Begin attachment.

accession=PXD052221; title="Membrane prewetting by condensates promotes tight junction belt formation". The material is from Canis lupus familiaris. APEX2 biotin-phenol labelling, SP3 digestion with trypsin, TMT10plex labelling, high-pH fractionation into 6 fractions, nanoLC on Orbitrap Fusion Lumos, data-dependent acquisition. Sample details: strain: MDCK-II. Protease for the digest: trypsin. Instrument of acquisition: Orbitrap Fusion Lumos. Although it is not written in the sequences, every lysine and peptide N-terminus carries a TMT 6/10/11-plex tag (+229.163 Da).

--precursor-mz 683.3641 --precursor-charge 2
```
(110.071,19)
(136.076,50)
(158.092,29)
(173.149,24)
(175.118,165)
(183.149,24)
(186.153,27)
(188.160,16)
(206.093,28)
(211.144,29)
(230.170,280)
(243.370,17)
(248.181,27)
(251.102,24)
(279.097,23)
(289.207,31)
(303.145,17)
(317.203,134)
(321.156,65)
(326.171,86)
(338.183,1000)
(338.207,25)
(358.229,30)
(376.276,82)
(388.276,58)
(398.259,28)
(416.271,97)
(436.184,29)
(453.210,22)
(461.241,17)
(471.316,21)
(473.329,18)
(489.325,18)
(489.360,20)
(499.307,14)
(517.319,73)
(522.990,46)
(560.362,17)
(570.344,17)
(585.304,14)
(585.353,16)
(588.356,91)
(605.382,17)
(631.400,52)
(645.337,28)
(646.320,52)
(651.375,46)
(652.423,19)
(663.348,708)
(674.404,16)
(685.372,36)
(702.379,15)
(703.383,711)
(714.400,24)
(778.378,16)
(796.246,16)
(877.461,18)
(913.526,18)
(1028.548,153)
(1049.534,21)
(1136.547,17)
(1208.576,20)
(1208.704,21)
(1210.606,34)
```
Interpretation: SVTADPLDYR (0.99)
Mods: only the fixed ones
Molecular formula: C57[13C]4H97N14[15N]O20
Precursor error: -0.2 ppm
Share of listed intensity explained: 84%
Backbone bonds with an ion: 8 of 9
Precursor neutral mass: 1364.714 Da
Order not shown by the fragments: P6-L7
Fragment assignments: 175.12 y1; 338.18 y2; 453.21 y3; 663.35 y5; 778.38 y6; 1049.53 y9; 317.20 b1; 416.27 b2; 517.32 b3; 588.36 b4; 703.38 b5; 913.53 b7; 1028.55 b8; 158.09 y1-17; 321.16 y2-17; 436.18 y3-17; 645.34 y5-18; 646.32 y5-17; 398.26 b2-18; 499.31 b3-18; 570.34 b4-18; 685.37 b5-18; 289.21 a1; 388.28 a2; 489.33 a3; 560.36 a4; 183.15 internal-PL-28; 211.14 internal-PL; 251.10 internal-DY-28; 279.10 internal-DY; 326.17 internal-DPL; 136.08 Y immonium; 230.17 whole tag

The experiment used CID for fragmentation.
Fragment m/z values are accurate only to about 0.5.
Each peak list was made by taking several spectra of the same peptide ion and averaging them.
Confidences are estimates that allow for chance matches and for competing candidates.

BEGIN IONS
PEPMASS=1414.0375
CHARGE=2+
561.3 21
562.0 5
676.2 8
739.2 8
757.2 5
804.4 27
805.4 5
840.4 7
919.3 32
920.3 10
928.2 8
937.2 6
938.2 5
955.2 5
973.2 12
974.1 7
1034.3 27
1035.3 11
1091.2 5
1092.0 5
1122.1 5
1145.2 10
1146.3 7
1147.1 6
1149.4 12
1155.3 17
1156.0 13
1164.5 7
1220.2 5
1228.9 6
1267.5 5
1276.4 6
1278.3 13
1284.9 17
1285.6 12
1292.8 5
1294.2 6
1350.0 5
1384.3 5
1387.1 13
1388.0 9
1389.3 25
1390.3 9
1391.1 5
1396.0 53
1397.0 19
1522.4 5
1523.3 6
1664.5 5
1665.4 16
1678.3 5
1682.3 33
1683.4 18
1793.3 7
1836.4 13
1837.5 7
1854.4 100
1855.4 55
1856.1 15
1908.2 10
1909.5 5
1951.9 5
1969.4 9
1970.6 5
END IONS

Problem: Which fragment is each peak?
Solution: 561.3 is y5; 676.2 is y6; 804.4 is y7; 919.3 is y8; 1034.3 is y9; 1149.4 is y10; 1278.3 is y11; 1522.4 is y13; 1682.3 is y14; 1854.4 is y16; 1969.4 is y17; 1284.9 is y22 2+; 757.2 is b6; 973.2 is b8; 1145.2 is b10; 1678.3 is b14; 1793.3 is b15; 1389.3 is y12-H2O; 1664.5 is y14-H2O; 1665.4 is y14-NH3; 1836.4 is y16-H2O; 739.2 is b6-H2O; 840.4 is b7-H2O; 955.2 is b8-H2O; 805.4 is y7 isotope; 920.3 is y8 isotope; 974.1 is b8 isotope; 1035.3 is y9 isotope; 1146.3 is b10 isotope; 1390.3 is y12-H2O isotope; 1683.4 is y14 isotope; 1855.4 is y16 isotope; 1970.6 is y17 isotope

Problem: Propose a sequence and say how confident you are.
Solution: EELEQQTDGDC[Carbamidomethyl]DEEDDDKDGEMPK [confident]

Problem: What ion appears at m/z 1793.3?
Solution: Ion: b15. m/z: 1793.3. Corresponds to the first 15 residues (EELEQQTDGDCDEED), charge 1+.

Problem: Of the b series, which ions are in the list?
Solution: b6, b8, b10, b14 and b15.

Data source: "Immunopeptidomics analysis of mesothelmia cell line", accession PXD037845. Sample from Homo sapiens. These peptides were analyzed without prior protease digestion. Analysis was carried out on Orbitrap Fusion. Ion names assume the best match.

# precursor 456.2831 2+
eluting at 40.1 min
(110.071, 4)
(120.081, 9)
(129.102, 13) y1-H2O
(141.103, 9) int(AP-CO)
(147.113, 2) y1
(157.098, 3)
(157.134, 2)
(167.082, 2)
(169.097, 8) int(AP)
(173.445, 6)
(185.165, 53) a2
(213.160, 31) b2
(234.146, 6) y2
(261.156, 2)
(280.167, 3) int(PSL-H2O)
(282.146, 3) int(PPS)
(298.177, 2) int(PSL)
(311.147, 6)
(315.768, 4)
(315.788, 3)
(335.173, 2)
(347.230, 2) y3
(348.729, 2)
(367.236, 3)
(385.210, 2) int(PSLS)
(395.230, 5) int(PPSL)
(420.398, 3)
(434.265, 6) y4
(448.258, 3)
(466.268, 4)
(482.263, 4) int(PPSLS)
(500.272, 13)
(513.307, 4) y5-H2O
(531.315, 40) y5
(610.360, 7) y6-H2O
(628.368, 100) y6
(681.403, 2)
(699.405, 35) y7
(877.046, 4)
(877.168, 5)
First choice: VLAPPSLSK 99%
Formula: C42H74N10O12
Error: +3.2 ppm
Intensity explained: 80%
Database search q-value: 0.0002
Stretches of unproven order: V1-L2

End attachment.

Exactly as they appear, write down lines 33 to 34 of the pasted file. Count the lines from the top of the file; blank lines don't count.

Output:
(461.241,17)
(471.316,21)